# simple trend analysis, time series

For purposes of a non-technical analysis of a simple time-series, what is a quick (but effective) technique / approach to understand (or even 'conclude' with some confidence level) that a trend has shifted (versus that the most recent 'unexpected' observations are due to 'noise' or driven by the unexpected error term E)?

One such technique could be to look at moving averages - if so, what would be sensible 'ranges' for the data below (and why)?

PS. This is primarily meant for hands-on business oriented questions, not an academic exercise.

• Could you explain what you mean by "the data below"? – whuber Nov 5 '16 at 20:26
• i tried to provide (paste in) the data but character limit of 550char doesn't let me do this at this point. is there an alternative way or method? – apprenticeQ88 Nov 5 '16 at 22:24
• 5.30 5.25 5.16 5.17 5.08 4.99 4.99 4.91 4.84 4.65 4.47 4.38 4.28 4.15 4.05 3.96 3.81 3.73 3.67 3.59 3.52 3.38 3.30 3.22 3.18 3.10 3.04 3.01 2.93 2.93 2.89 2.86 2.78 2.66 2.55 2.43 2.35 2.27 2.23 2.17 2.12 2.09 2.03 2.04 1.93 1.84 1.77 1.70 1.66 1.66 1.58 1.57 – apprenticeQ88 Nov 5 '16 at 22:40
• closing price at end of day. – apprenticeQ88 Nov 5 '16 at 22:41
• There is no (practical) character limit--you were probably trying to paste the data as a comment. It is better to include them within the question itself. – whuber Nov 5 '16 at 23:10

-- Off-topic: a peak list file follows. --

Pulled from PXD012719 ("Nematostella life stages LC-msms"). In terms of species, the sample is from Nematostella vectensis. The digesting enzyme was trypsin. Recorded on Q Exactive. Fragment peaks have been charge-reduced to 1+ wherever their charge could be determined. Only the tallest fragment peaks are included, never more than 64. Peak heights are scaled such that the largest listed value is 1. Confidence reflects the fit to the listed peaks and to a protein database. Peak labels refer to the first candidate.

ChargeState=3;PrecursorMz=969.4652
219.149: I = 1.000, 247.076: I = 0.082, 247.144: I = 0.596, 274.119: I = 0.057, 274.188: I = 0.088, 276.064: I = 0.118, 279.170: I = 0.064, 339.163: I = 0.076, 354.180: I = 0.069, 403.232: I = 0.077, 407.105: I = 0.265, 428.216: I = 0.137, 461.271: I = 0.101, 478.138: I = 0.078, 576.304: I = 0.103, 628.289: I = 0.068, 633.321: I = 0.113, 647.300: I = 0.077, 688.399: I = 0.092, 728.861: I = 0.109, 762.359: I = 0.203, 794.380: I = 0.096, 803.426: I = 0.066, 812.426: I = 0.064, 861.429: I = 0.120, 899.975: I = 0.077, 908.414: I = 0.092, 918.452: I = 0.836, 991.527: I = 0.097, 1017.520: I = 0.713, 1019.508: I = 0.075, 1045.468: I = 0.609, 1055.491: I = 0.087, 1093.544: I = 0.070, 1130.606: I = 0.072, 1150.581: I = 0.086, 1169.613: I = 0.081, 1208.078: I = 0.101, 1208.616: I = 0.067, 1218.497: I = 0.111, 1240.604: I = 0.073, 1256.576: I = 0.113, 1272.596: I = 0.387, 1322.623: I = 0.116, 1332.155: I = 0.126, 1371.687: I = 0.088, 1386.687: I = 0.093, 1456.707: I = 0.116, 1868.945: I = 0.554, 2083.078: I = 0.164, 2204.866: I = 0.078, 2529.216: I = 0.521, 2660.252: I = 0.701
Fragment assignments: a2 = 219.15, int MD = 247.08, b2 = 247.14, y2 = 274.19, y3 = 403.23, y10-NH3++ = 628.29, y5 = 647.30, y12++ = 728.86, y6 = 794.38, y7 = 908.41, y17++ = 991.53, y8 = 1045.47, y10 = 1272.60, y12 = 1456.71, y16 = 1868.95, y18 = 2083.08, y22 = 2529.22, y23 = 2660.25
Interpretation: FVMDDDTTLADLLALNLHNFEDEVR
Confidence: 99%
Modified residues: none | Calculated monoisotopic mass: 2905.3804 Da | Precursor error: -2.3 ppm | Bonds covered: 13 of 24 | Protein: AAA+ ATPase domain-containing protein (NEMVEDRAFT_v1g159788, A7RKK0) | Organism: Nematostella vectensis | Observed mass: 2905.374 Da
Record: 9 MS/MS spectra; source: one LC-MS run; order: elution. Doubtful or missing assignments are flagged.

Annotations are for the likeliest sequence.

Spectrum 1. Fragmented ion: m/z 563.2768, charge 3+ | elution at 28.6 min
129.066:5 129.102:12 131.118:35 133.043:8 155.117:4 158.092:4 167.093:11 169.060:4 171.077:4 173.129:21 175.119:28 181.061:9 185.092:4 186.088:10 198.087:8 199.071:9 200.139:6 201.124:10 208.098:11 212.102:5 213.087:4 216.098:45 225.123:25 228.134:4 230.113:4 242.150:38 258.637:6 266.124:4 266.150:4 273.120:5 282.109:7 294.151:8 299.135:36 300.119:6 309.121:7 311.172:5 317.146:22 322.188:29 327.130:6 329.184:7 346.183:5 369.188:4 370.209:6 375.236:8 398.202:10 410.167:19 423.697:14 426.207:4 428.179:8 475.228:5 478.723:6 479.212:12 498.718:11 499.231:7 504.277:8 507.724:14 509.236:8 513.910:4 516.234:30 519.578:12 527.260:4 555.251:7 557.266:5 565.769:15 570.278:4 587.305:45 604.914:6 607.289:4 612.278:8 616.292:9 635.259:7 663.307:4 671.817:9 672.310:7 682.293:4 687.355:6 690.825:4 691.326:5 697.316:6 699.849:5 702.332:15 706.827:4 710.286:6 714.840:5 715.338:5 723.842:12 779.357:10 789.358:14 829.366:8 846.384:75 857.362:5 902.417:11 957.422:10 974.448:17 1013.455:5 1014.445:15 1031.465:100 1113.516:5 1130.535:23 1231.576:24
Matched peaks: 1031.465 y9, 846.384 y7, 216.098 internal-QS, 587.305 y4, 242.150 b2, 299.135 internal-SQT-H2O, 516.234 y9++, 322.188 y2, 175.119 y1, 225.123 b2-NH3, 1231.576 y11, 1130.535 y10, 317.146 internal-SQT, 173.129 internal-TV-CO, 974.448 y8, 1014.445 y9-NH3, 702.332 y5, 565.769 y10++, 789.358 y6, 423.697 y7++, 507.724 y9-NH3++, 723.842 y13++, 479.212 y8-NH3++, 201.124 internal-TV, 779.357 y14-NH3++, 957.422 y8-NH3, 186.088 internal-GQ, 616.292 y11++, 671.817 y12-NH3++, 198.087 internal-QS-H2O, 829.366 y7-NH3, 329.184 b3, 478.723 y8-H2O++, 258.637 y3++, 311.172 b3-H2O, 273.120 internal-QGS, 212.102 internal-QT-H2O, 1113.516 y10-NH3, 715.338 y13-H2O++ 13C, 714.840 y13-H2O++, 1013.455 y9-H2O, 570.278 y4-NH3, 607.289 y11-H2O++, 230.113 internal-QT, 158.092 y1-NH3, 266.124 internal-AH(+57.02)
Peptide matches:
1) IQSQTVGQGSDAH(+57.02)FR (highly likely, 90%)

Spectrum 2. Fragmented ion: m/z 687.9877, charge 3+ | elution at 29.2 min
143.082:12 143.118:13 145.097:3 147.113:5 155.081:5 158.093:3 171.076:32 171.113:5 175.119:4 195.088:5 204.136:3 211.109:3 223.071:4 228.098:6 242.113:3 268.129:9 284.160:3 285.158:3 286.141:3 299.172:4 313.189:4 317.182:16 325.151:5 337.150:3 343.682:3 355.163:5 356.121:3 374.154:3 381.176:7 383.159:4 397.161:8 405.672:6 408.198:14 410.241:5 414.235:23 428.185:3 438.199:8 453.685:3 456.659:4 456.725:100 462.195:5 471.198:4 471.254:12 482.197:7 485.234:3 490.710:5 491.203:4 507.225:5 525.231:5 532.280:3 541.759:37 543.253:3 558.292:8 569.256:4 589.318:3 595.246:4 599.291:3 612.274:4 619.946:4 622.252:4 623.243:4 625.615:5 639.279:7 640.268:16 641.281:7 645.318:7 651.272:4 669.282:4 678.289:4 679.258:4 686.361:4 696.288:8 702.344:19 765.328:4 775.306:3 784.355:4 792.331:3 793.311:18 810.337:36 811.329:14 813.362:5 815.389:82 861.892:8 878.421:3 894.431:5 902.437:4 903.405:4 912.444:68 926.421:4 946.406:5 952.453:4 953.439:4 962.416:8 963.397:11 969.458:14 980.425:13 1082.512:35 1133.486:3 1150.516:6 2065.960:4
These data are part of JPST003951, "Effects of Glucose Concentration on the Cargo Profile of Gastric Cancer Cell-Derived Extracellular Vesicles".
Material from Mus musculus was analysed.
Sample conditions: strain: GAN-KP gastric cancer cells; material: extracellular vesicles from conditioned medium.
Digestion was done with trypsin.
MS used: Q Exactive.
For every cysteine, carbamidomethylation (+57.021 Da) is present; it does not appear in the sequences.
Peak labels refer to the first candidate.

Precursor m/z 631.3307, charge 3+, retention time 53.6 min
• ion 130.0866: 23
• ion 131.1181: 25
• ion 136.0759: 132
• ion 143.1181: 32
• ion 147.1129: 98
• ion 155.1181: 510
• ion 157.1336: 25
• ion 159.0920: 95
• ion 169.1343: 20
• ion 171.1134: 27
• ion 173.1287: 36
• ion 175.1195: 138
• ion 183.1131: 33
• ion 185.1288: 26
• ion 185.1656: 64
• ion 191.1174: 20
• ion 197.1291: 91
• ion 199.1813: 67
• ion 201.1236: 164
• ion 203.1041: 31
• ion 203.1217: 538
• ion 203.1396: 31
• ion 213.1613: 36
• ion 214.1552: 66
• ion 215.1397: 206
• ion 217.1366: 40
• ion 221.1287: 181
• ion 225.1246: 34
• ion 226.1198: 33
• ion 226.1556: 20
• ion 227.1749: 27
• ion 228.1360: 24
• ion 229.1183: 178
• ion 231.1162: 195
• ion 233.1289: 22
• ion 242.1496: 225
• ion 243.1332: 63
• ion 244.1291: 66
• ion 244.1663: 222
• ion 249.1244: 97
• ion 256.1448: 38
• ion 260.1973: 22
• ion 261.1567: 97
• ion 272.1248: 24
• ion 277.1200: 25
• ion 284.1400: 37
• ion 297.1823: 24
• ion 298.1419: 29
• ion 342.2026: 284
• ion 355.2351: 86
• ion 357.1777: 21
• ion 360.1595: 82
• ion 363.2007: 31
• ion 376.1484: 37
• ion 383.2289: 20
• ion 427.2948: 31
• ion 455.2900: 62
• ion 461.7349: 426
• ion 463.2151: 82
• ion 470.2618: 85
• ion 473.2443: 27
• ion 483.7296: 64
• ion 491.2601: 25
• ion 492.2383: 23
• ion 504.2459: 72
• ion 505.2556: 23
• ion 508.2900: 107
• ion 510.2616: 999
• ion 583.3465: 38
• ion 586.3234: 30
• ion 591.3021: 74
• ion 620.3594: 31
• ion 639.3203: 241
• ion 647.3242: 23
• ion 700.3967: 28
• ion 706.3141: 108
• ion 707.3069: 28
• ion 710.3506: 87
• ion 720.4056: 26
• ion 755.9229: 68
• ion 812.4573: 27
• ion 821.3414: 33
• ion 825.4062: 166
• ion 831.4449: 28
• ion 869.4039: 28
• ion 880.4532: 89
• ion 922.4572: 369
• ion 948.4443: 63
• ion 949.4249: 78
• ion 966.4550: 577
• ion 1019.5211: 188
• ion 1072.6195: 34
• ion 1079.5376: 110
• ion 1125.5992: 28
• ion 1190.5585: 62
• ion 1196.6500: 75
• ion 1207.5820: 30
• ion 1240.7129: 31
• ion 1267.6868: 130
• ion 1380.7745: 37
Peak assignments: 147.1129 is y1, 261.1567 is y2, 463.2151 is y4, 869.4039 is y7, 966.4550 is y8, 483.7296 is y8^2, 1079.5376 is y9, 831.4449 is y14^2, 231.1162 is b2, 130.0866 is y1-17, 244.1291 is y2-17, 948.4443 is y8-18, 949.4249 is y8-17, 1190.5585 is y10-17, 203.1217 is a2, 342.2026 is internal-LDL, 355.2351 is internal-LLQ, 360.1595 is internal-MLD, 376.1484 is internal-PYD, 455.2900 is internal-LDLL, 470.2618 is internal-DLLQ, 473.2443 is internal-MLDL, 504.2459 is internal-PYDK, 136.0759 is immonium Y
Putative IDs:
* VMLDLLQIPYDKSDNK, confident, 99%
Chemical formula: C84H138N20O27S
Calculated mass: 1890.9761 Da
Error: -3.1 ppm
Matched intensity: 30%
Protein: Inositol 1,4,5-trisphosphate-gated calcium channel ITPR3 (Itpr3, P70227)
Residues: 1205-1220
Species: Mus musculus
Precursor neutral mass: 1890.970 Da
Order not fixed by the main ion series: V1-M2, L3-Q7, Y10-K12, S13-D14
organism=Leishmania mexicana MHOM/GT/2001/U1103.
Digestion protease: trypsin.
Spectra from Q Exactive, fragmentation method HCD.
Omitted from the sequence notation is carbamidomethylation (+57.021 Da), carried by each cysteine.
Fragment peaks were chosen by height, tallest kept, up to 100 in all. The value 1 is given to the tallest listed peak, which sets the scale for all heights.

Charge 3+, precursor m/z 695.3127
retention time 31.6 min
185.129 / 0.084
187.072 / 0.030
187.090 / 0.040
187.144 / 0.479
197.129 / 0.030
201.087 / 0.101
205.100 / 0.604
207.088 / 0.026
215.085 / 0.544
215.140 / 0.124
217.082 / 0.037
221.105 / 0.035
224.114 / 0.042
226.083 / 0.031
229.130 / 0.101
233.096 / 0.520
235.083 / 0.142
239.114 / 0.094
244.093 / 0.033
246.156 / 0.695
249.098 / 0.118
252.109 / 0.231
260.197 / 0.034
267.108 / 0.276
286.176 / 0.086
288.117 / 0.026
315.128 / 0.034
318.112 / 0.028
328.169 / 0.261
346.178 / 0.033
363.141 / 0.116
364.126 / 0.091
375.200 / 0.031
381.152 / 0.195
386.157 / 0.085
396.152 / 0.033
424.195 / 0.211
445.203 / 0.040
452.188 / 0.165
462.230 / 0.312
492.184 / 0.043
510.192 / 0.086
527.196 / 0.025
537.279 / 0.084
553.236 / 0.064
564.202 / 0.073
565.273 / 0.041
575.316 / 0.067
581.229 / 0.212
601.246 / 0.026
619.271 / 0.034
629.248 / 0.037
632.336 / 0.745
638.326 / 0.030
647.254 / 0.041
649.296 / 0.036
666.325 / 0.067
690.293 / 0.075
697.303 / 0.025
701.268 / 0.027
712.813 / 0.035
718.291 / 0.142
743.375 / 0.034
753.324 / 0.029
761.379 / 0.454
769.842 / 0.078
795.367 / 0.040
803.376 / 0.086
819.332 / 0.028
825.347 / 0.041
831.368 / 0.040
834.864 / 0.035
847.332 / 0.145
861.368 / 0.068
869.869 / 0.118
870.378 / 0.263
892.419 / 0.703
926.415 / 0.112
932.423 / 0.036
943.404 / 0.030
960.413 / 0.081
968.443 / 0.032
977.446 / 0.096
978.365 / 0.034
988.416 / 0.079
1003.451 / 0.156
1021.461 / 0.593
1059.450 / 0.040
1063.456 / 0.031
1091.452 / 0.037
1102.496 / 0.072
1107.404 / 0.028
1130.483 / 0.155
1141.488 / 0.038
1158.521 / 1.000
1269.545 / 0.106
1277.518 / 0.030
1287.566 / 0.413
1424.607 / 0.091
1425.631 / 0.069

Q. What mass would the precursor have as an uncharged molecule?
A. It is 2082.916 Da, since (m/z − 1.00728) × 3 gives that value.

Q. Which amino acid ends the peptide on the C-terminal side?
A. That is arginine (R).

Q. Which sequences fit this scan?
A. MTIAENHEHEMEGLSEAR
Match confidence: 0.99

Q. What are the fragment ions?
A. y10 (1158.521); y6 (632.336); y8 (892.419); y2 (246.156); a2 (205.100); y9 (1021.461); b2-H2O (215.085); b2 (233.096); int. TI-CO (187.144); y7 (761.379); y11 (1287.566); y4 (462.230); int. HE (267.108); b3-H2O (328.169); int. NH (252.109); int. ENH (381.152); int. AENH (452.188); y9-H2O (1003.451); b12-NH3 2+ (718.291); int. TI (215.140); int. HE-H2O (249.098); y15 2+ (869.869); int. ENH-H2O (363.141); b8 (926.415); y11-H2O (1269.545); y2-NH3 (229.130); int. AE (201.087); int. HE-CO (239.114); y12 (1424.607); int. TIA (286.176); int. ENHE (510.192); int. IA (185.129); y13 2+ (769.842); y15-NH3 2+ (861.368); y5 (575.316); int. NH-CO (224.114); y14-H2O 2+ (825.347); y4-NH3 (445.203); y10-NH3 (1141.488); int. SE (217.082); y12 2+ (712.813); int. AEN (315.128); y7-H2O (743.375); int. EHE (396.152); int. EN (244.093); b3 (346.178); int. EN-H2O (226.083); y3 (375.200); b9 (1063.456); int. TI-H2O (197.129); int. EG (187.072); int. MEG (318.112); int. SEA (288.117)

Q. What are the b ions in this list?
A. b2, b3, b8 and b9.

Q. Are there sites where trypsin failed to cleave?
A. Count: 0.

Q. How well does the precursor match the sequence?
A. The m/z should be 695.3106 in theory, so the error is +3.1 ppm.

To examine/test for an exceptional value , one needs to have an expectation for that value . Essentially one needs to compute the probability of what was observed before the observation took place. That having been said the general rule is to build/identify a reasonably sufficient model using (if existing)user-suggested causal/support/exogenous/helping variables (series) and whatever autoprojective scheme (if the data is temporal or spatial) that can be formed. This model could also include level shifts and anomaly adjustments and in the case of time series or spatial data time trends and seasonal pulses.

Following Bacon :To do science is to search for repeated patterns. To detect anomalies is to identify values that do not follow repeated patterns. For whoever knows the ways of Nature will more easily notice her deviations and, on the other hand, whoever knows her deviations will more accurately describe her ways.One learns the rules by observing when the current rules fail.

Restated perhaps more simply ....

Can you tell me the probability that a single data point (e.g. the latest reading) came from the distribution represented by all the previous data points?

Now if an anomaly is detected it may confirm an emerging trend change or it could be a simple plulse , or an indication that a new level was emerging or possibly even a symptom of a change in error variance or an emerging change in parameters.

Simple straightforward questions like your sometimes require serious analytical often out of the reach of uninformed users as "fools walk where angels fear to tread" . If you wish to answer this question for a serious business problem get serious help.